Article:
Turns out, if you haven't been to a fast- food restaurant lately, you're an exceptional human being, or an exceptional Californian at any rate. A consumer survey last year found that 4 out of 5 adults in the state's largest market areas (Los Angeles, Fresno, Sacramento, San Diego and San Francisco) made fast-food purchases at least once a month, and on average 3.44 times a week, or just about once every two days.
Using those numbers, the researchers used a simple formula to calculate how many calories an average fast-food eater might not eat if the proposed law is passed: (52 calories saved per visit) x (3.44 visits per week) x (52 weeks in the year), which comes out to about 9,300 calories per year.
Because consuming 3,500 excess calories translates to 1 pound of weight gain, cutting out 9,300 calories would make a person's weight about 2.7 pounds less at the end of a year than it would be otherwise.
That might not sound like a lot, Bloom says. "But from a public health perspective, we just need a good number of people making small changes." After all, 2.7 pounds multiplied by millions of people starts to add up.
The calculation above assumes that the person would see the calorie information. It also assumes that restaurants won't make any changes to items on their menus -- although it seems likely that they will, says Margo Wootan, director of nutrition policy at the Center for Science in the Public Interest.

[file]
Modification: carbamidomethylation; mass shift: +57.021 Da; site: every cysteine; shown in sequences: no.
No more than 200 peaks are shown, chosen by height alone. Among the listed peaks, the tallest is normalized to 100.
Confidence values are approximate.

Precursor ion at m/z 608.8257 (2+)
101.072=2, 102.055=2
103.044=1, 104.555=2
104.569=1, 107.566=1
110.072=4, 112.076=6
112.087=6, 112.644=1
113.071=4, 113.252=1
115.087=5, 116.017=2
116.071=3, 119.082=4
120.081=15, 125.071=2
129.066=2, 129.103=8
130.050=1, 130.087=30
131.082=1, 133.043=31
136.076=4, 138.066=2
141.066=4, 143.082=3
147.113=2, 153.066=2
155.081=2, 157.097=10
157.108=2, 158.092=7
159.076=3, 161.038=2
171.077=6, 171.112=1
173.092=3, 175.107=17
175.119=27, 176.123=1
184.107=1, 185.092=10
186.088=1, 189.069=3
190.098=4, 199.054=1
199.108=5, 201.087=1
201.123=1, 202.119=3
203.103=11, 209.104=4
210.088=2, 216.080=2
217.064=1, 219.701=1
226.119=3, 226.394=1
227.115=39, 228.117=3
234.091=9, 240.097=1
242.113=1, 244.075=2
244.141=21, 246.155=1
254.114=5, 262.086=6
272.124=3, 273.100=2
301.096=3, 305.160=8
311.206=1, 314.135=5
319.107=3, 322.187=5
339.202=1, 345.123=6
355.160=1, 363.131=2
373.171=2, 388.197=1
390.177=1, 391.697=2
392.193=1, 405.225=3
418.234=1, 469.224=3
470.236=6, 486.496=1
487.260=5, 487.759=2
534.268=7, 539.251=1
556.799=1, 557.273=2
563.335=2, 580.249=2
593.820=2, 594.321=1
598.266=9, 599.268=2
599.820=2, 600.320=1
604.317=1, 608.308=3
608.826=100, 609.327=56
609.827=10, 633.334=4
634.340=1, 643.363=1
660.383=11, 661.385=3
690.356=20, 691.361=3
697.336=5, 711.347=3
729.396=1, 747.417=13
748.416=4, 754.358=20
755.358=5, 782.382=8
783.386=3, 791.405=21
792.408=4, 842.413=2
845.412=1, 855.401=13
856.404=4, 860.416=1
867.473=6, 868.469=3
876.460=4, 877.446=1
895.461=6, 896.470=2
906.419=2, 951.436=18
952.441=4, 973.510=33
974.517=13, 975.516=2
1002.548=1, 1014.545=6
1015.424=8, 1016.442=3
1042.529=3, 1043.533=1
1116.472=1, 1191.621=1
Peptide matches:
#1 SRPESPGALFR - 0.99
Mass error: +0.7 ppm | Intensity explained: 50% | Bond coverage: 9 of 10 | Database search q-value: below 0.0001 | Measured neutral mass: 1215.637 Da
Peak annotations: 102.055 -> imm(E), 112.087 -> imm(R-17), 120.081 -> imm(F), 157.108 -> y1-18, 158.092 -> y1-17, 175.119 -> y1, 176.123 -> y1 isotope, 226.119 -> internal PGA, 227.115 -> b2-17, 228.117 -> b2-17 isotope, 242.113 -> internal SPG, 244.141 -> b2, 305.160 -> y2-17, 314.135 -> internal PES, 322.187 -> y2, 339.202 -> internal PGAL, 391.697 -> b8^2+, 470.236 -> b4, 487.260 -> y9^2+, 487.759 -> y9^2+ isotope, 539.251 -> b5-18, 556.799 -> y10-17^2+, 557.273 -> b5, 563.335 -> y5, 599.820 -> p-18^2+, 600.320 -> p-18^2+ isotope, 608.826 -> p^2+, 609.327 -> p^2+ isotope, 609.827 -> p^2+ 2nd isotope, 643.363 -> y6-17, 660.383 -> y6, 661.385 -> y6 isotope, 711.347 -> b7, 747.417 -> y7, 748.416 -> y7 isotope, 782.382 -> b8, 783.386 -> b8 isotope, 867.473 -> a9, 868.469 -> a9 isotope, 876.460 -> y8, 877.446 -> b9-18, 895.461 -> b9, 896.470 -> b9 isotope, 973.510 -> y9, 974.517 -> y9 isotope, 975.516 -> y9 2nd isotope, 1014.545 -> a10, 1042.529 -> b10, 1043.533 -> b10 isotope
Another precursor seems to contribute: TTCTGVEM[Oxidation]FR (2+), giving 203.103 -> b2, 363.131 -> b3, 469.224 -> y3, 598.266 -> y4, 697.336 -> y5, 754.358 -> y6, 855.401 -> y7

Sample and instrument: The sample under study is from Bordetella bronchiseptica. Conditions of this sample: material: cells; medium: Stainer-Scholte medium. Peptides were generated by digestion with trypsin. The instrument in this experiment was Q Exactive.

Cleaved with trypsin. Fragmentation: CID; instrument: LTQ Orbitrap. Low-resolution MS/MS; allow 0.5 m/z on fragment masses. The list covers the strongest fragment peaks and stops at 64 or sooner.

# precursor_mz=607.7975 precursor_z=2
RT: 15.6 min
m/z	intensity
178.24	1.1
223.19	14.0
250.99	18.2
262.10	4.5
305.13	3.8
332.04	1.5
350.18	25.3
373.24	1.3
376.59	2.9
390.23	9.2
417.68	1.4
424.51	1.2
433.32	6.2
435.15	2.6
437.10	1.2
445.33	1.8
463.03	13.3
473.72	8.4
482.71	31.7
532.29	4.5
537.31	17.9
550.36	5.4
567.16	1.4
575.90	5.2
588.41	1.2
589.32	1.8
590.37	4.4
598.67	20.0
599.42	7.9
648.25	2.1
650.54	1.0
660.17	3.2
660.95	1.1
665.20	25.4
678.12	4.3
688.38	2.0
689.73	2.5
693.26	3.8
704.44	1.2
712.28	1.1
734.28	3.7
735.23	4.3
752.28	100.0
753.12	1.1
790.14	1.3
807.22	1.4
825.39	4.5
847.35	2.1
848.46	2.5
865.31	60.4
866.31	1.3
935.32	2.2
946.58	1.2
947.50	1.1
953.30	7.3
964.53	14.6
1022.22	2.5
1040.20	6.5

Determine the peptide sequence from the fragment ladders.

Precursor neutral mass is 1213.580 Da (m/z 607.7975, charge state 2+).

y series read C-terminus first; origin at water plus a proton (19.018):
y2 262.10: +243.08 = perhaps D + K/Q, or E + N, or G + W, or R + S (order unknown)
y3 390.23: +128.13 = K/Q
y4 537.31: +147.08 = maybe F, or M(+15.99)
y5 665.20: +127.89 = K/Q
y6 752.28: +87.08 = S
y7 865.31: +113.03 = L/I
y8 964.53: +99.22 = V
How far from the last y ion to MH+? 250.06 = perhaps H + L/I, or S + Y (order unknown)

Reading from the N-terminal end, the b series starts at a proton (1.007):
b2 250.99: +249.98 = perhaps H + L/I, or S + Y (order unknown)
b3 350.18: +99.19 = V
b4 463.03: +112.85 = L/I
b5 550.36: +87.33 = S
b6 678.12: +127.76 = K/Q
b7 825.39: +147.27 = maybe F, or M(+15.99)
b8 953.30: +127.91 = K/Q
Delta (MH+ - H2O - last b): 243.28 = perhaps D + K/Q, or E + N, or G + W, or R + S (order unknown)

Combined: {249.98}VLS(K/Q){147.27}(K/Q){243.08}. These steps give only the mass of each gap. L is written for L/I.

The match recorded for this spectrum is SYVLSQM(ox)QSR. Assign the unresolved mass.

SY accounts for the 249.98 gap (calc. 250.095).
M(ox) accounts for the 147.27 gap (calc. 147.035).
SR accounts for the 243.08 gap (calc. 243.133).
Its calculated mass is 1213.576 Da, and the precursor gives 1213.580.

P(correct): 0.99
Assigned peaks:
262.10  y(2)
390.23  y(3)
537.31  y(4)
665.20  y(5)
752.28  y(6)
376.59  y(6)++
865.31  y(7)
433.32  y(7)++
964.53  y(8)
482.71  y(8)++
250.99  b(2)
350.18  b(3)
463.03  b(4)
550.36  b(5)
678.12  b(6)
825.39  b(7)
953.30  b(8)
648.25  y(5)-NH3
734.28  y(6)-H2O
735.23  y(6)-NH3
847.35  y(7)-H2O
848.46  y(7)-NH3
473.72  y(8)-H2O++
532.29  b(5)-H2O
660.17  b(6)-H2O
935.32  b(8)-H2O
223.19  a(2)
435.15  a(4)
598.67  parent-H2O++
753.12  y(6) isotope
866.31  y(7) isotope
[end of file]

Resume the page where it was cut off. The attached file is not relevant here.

If so, the law's slimming effects could be even greater.
Legislation has been the mother of product reformulation before, for instance, when trans-fat labeling was required on food packages.
"There's been a 50% decrease in the amount of partially hydrogenated oil used in North America," Wootan says. "We hope and expect that chain restaurants will reformulate their offerings to reduce calories or offer half-portions or whatever."
But there are still open questions.
For example, who's to say that people won't make up for the calories they don't eat at fast-food restaurants by eating more later?
And who knows if 37% of people who see the calorie information will make different choices because of it, as did the Subway customers in the New York study?
There is some evidence that this figure may be high.
A number of studies have shown that typically only 15% to 20% of people pay attention to labels.
But Yale's Brownell thinks the law would still be a plus. Even if calorie information doesn't make any difference, he says, "there's still the issue of the consumer's right to know."
In 2007, the Field Research Corp., which does marketing and public opinion research, polled 523 registered voters and reported that 84% of Californians say they want to know about calories and other nutritional content in restaurant food.
And whatever they do with that information if they get it, says Michael Jacobson, executive director of the Center for Science in the Public Interest, "I don't think they're going to be eating more food."